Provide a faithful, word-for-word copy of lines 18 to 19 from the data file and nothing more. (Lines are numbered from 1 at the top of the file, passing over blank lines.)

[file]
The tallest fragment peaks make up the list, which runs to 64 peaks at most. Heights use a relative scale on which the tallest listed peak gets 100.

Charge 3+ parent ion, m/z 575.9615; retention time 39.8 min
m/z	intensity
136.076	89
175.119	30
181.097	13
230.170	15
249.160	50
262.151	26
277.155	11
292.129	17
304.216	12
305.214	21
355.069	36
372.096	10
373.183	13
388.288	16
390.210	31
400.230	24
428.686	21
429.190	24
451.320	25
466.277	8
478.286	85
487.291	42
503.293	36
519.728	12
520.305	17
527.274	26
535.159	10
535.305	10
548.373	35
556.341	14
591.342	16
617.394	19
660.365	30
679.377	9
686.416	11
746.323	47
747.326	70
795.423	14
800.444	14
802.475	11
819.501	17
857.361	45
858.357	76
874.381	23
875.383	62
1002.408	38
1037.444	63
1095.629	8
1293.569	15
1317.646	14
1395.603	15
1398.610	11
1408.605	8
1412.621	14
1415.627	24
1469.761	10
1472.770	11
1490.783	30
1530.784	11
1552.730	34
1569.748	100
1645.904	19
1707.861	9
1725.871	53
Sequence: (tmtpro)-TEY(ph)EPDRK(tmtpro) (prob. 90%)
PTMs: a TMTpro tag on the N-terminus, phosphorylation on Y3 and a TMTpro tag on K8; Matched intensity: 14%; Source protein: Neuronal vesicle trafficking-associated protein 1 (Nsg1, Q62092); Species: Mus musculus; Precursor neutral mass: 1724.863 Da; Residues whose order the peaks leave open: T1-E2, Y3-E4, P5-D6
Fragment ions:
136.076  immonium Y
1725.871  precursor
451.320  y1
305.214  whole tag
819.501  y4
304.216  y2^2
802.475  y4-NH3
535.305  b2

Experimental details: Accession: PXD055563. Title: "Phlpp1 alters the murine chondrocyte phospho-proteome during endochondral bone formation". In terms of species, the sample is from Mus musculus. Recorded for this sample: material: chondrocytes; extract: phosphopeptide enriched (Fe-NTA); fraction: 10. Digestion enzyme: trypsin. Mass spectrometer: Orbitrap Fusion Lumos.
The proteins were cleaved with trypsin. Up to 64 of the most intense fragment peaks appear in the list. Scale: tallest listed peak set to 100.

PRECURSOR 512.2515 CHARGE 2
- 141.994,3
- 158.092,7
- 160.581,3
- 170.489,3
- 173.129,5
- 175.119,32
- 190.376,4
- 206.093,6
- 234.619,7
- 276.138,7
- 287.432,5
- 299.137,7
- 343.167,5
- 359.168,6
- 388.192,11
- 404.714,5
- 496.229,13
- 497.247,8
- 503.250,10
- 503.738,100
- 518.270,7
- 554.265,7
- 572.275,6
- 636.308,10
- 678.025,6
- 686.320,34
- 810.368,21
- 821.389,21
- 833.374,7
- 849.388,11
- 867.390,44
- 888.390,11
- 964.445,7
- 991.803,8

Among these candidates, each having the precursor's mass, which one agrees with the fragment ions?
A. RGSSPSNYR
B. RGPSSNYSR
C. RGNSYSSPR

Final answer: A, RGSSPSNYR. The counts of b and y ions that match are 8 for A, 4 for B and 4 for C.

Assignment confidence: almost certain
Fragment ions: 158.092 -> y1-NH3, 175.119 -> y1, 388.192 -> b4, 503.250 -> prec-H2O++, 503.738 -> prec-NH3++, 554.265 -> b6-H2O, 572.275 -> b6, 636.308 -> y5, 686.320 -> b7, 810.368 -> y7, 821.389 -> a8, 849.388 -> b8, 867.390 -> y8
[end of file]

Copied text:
390.210	31
400.230	24